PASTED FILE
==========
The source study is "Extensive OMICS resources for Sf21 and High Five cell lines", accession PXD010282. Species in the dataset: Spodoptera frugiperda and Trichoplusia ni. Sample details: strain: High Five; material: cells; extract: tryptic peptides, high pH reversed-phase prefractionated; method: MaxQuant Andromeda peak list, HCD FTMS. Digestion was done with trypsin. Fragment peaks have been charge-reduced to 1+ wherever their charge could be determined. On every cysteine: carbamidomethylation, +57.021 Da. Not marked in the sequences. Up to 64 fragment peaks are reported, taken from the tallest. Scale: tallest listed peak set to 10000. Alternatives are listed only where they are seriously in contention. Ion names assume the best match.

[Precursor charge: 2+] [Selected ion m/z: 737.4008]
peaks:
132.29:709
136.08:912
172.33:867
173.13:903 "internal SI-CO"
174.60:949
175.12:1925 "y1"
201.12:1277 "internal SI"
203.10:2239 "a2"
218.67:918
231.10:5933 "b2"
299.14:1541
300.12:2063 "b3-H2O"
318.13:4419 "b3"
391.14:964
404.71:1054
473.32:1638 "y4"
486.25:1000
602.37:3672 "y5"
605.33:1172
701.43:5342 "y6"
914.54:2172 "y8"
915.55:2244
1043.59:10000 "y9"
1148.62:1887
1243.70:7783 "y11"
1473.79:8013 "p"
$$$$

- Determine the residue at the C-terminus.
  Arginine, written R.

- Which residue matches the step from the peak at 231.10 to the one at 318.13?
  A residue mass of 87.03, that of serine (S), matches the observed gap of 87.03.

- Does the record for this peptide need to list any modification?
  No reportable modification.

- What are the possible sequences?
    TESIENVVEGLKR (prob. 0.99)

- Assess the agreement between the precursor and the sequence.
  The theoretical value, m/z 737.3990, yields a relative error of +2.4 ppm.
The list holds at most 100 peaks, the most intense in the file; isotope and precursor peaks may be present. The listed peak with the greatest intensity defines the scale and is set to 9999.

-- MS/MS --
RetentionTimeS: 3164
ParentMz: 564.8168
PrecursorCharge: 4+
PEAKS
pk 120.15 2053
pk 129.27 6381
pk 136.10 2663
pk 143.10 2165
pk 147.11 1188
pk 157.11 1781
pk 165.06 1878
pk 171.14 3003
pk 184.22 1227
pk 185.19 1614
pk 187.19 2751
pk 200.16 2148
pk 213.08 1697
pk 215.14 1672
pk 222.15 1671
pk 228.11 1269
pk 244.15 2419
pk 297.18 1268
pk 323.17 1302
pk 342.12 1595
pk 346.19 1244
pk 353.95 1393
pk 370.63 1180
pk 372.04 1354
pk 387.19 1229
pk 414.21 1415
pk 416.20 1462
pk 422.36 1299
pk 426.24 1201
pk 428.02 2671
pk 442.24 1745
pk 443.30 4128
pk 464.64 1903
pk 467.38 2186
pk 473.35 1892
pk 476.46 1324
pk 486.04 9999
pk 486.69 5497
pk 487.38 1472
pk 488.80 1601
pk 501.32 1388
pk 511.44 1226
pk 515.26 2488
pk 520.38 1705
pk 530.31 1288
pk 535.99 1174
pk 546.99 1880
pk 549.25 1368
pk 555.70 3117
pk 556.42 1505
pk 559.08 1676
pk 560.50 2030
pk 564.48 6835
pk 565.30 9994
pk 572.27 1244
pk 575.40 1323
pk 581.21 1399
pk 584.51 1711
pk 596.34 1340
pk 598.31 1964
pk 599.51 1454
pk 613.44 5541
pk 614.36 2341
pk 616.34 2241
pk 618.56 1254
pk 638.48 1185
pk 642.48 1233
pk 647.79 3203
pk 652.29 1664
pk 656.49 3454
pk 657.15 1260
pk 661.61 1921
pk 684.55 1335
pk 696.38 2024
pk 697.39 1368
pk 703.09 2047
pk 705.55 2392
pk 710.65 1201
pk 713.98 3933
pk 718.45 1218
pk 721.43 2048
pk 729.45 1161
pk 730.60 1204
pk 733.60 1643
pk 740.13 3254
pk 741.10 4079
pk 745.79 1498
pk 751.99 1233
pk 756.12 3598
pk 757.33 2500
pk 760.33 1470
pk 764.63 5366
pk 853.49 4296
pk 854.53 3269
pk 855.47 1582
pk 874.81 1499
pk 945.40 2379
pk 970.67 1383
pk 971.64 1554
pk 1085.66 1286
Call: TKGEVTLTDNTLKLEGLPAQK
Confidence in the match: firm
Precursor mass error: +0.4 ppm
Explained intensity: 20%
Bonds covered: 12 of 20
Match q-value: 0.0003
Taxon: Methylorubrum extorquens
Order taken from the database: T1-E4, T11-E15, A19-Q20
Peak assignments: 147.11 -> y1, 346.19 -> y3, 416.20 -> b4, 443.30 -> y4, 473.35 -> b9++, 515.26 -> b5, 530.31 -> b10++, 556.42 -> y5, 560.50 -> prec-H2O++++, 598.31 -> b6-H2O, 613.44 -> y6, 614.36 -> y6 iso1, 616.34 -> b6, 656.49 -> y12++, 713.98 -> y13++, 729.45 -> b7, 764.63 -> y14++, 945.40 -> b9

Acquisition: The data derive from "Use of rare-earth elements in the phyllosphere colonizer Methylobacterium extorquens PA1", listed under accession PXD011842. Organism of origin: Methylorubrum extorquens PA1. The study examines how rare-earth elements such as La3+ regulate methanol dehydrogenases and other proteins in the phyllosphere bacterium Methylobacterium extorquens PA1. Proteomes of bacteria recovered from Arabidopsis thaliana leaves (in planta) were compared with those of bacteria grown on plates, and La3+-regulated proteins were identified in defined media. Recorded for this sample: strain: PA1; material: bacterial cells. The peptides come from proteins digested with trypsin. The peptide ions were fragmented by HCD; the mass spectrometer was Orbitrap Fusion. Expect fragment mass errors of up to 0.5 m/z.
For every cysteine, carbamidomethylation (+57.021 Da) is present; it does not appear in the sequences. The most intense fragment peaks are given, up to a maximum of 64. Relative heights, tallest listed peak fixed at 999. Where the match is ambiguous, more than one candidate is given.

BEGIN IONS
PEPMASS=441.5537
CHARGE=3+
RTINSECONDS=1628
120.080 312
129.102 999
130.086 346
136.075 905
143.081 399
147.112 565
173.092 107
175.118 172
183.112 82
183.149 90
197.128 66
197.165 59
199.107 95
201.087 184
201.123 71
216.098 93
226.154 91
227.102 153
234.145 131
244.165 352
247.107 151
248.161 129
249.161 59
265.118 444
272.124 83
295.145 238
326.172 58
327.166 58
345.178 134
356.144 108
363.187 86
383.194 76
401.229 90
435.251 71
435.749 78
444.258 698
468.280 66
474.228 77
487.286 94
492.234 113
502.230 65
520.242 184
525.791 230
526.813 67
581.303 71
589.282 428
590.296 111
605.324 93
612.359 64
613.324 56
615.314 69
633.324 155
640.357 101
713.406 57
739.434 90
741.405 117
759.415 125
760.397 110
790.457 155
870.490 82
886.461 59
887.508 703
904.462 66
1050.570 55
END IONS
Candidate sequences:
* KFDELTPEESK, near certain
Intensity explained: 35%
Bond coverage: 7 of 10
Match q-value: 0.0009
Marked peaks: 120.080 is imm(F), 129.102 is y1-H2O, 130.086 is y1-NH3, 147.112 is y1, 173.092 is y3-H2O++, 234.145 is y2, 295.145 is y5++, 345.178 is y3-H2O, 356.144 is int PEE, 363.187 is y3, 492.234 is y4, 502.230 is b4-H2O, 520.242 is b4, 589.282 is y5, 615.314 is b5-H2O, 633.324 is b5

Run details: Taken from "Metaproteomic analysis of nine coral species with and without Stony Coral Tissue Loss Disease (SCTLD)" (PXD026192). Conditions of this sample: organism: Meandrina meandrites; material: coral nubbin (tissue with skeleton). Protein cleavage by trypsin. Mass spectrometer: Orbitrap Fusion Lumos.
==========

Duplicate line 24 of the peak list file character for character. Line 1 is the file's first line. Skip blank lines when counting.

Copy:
914.54:2172 "y8"